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Sanskrit[edit]

In India, the mora was an acknowledged phenomenon well over two millennia ago in ancient Indian linguistics schools studying the
dominant scholarly and religious lingua franca of Sanskrit. The mora was first expressed in India as the mtr.[citation needed]
For example, the short vowel "a" (pronounced like a schwa) is assigned a value of one mtr, the long vowel "" is assigned a value
of two mtrs, and the compound vowel (diphthong) "ai" (which has either two simple short vowels, "a"+"i", or one long and one
short vowel, ""+"i") is assigned a value of two mtrs.[citation needed]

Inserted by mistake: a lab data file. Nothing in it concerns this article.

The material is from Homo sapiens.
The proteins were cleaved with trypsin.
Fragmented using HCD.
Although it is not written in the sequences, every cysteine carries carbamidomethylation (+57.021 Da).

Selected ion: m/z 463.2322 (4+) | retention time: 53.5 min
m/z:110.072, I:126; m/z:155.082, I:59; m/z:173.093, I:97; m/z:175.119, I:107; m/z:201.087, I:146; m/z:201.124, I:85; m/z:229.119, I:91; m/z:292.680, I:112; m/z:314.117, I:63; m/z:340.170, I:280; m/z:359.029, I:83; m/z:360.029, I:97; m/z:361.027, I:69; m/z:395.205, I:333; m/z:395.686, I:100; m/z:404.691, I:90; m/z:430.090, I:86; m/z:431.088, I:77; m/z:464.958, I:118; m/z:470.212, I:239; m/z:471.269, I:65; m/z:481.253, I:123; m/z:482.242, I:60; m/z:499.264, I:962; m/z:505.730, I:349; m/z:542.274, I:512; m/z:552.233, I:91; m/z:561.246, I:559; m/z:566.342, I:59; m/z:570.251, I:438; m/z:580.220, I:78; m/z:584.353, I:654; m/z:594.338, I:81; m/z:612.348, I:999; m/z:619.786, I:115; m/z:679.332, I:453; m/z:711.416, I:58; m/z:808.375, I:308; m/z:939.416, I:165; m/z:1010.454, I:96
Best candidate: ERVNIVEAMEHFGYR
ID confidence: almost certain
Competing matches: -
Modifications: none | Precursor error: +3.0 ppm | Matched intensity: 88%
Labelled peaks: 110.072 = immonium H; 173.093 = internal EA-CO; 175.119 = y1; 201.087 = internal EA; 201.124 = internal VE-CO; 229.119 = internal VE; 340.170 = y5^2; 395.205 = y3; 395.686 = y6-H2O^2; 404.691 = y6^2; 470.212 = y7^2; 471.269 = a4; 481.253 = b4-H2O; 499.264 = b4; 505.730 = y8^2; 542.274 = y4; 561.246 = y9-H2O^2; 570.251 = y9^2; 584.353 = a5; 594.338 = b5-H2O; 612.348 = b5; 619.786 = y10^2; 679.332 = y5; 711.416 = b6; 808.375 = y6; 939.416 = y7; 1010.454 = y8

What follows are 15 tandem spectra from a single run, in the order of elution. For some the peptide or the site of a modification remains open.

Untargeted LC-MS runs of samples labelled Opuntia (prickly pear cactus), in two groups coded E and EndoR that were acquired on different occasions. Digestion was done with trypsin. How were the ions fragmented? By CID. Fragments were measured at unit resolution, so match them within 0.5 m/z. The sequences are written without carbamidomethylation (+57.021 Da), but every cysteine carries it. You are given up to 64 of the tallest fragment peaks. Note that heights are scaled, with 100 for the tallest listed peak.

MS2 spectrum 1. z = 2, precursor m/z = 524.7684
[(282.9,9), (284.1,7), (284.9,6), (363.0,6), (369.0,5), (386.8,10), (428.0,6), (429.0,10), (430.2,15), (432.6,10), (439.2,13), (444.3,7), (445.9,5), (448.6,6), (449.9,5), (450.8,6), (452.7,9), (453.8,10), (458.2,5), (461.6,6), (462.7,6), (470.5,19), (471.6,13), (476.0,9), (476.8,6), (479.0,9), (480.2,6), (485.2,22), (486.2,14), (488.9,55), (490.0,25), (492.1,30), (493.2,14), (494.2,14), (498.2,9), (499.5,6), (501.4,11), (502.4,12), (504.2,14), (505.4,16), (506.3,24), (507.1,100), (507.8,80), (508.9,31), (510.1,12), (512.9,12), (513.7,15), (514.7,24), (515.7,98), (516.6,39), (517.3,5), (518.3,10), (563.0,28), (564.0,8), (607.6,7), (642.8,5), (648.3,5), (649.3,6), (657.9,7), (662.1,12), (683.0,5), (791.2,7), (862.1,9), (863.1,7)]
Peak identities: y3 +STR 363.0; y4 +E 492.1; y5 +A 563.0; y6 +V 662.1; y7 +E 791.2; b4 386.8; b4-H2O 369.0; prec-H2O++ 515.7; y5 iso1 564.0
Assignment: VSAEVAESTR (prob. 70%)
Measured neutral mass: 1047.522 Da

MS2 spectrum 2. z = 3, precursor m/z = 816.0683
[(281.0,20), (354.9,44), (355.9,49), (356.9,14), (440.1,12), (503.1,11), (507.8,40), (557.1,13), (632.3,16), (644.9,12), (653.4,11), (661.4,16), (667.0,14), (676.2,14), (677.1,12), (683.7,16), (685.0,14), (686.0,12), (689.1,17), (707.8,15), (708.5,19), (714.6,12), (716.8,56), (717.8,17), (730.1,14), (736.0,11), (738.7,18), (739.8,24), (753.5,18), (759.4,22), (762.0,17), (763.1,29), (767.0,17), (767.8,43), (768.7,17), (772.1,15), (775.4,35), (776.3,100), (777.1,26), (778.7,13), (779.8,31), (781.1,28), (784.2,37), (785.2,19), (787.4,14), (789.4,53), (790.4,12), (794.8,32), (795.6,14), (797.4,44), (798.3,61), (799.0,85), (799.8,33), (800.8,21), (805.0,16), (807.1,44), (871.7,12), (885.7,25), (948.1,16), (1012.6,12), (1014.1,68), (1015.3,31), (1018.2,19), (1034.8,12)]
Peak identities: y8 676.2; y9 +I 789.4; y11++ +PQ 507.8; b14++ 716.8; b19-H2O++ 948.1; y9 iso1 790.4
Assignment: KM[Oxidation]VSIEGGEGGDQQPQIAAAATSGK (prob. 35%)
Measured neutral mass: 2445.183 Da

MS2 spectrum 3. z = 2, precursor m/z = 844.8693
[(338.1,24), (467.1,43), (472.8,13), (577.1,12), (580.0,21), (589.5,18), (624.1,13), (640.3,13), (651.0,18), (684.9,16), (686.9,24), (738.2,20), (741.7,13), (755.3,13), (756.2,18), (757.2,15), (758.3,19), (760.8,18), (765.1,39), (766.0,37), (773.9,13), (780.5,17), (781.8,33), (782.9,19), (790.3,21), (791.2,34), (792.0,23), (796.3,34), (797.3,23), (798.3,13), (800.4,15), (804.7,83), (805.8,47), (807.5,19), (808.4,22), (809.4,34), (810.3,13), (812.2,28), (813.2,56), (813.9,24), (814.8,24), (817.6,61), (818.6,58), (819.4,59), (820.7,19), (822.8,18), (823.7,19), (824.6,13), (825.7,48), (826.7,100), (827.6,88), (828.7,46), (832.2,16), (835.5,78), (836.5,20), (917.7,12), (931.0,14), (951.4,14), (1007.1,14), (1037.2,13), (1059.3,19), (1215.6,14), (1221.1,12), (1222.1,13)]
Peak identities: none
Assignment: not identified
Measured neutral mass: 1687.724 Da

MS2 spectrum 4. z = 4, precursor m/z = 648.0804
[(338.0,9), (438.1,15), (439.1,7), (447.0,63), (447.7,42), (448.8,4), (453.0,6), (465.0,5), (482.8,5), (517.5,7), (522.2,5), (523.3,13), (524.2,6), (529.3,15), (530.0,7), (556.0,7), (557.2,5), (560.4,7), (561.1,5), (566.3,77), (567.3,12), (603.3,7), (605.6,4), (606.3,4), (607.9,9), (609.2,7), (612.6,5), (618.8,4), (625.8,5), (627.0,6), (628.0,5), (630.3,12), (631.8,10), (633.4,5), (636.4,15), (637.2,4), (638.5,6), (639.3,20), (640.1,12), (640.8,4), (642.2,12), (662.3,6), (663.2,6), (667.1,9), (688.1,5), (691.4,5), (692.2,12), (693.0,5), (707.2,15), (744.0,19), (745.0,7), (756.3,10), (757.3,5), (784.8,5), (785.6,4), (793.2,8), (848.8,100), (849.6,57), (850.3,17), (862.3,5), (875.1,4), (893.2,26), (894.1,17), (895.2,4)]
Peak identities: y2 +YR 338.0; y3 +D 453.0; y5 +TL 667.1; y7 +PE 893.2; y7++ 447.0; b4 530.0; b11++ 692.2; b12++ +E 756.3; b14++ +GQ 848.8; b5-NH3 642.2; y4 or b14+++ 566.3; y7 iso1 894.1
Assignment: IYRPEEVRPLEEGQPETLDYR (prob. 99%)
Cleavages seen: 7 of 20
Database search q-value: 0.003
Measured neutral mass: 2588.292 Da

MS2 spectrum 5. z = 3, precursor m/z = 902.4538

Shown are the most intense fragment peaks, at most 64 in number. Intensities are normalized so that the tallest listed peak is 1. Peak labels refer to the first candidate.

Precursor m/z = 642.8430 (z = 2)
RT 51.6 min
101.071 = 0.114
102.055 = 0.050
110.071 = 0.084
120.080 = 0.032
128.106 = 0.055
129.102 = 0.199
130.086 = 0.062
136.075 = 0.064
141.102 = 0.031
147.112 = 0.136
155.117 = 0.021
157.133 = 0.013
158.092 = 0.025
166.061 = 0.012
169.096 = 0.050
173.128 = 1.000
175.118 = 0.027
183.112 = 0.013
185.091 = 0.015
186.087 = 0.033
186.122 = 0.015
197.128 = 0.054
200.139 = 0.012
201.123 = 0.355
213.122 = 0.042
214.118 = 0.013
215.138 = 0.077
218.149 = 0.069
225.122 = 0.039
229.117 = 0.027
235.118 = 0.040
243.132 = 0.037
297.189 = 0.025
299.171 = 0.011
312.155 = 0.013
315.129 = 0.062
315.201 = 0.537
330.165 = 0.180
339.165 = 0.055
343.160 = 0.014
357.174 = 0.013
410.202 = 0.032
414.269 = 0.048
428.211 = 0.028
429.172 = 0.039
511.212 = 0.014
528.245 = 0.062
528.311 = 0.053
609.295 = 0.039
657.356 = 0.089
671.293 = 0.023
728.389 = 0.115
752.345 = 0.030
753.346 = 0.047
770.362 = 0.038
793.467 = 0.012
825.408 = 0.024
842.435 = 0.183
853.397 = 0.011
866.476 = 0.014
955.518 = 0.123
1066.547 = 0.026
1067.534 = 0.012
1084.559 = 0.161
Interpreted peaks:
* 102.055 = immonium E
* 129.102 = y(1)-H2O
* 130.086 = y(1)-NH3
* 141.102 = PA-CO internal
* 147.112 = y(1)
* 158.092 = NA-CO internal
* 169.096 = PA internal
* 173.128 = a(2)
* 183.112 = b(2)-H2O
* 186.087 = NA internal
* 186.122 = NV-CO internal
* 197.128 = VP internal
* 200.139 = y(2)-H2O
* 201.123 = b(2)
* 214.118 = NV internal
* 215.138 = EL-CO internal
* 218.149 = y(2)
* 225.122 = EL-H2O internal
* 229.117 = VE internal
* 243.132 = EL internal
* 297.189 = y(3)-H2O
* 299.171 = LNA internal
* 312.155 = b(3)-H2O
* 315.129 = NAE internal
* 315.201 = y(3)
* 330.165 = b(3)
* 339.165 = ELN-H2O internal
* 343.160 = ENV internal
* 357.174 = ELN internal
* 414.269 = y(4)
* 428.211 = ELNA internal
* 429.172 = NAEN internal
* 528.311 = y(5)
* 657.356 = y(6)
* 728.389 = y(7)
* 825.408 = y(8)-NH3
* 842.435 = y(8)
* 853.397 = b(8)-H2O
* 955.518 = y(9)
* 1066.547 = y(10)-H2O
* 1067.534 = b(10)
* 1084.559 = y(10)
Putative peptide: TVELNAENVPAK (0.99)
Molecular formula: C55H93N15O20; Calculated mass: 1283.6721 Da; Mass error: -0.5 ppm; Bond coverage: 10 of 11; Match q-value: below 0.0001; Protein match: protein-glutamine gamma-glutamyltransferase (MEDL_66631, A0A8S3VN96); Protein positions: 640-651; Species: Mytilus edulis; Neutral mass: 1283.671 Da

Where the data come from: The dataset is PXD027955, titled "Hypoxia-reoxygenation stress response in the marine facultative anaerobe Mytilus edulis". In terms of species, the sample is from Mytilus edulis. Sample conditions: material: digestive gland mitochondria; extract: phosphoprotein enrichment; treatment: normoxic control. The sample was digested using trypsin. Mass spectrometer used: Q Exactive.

Sanskrit prosody and metrics have a deep history of taking into account moraic weight, as it were, rather than straight syllables,
divided into "laghu" ( , "light") and "drgha" / "guru" ( / , "heavy") feet based on how many morae can be isolated in each
word.[citation needed]
Thus, for example, the word kart, meaning "agent" or "doer", does not contain, contrary to intuitive English prosodic principles,
simply two syllabic units, but contains rather, in order, a "drgha" / "guru "/ "heavy" foot and a "laghu" / "light" foot. The reason is that
the conjoined consonants 'rt' render the normally light 'ka' syllable heavy